Mapping the fat distribution of the healthy human brain is a key step in understanding neurological diseases, in general, and the neurodegeneration that accompanies Alzheimer's disease in particular. Antonio Veloso and colleagues, from the University of the Basque Country in Leioa, Spain, find a new technique to reveal the fat distribution of three different areas of the healthy human brain.
Their work is published online in Springer's journal, Analytical & Bioanalytical Chemistry.
The human central nervous system has an abundance of lipid molecules -- some are structural and energetic components of cells; others play a role in neurotransmission and are known as neurolipids. Mapping these neurolipids can increase neurologists' knowledge of the precise metabolic routes that produce them and where this production takes place. Knowing the fat composition of the healthy brain and the distribution of the different lipid species can give them clues about how neurodegenerative diseases develop.
The multi-disciplinary team used a combination of MALDI-TOF imaging mass spectrometry (a technique used to visualize the spatial distribution of compounds by their molecular mass) and functional autoradiography (an image recorded on a photographic film that shows the distribution of the activity induced by a drug) to scan healthy brain tissue slices. They mapped out, in detail, the lipid distribution of 43 types of lipids in three distinct areas of the human brain: the frontal cortex, hippocampus and striatum. (The frontal cortex, or frontal lobe, is the front part of the brain; the hippocampus is a part of the brain located above the temples, which plays a role in memory and emotion; the striatum is the striated mass of white and grey matter in the forebrain.) What is unique about their method, is its ability to identify the lipid species as well as locate them. Indeed, localization of lipid species is lost with the use of traditional techniques.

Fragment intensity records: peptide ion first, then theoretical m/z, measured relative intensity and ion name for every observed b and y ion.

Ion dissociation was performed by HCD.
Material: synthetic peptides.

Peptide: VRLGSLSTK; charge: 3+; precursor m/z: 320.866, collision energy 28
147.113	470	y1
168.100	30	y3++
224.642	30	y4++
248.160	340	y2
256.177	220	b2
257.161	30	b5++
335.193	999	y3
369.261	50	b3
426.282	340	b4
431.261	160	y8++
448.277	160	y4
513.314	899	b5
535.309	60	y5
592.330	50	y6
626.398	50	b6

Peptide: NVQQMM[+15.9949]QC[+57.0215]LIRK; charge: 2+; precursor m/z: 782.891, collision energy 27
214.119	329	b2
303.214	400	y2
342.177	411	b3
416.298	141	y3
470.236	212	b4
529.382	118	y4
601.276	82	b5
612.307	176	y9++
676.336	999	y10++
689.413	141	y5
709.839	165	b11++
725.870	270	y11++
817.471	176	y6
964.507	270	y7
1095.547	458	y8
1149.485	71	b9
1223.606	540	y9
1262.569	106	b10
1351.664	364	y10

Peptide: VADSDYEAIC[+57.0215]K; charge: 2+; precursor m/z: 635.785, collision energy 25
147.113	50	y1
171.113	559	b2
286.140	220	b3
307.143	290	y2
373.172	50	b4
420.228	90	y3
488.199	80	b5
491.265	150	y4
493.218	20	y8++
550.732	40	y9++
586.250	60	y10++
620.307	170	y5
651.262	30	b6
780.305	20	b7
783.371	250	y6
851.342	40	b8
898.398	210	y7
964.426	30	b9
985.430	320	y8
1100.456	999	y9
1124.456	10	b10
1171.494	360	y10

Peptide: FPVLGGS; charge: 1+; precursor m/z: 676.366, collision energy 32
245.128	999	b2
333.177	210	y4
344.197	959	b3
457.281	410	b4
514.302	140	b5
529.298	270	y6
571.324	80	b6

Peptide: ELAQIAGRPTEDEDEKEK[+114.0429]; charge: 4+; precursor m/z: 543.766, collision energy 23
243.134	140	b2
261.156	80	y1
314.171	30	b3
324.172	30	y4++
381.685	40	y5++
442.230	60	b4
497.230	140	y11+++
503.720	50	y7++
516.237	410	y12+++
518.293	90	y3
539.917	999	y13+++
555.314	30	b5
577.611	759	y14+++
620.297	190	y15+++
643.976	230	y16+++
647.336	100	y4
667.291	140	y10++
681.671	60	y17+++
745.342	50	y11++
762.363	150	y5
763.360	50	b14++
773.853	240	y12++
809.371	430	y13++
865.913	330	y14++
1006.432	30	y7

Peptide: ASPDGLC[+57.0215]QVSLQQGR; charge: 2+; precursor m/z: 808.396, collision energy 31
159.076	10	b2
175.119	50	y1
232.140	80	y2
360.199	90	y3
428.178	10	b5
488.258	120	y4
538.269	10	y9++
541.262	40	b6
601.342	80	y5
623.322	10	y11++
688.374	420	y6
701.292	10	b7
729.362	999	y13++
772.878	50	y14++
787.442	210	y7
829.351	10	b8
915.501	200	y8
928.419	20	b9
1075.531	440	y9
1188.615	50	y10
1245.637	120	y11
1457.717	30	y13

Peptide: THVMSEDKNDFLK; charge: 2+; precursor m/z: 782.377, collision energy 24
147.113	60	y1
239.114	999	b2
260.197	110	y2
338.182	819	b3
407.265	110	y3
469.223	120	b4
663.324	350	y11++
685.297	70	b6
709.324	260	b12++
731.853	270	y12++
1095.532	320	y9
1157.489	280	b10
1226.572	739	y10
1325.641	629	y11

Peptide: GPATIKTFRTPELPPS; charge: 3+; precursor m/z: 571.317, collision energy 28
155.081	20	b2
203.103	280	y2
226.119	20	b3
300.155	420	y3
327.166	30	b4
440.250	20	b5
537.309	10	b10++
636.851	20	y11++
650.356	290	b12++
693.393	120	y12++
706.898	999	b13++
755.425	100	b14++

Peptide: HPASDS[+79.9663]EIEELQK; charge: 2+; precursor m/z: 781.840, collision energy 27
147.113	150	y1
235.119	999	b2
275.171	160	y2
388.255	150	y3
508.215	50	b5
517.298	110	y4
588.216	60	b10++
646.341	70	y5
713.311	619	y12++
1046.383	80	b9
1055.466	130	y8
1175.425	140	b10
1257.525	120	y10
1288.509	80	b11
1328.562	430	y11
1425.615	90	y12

The authors conclude: "The application of imaging mass spectrometry to the localization of lipid species in the brain will be especially helpful to elucidate the specific functions of each type of lipid. Moreover, during the last few years the modulation of the signaling by neurolipids has been found to be implicated in neurodegenerative diseases. In this context, Alzheimer's disease is especially interesting since the familial mutation of some proteins that transport lipids, as the Apolipoprotein E, is a risk factor in this disease. The imaging mass spectrometry technique is still in an early stage. It is expected that in the near future, new hardware developments will allow a precise determination of an increasing number of lipid species, aiming at producing a three-dimensional map of the lipid distribution in the brain."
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